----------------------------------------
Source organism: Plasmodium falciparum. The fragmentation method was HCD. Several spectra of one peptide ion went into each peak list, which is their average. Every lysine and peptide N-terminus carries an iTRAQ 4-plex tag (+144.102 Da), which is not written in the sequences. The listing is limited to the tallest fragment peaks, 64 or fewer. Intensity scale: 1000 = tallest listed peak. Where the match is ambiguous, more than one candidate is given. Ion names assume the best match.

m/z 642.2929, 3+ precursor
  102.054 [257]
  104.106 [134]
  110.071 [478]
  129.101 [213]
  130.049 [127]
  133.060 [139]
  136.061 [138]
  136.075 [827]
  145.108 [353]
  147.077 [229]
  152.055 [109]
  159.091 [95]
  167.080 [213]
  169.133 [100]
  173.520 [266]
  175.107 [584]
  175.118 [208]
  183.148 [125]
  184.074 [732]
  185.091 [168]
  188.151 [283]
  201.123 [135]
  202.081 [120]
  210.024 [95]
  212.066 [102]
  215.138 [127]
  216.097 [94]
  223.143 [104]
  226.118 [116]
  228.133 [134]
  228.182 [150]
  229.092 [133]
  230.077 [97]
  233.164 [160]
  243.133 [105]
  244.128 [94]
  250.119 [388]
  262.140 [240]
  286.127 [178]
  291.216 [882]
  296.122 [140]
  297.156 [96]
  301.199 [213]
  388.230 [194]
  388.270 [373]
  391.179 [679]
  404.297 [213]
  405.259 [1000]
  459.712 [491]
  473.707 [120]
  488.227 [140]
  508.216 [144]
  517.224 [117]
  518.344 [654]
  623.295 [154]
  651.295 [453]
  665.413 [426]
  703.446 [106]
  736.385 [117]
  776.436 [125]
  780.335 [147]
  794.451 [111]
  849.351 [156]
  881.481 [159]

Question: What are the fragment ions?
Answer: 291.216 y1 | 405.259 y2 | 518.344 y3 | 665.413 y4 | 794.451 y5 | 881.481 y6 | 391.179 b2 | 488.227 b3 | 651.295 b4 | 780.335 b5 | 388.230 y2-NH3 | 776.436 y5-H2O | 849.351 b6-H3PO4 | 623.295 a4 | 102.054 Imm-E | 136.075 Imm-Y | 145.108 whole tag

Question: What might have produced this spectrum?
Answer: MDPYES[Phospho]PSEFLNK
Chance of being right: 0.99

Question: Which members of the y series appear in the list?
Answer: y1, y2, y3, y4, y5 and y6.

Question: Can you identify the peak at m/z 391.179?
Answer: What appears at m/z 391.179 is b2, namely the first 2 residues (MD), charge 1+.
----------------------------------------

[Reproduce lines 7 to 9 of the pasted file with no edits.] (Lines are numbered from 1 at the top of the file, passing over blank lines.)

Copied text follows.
  130.049 [127]
  133.060 [139]
  136.061 [138]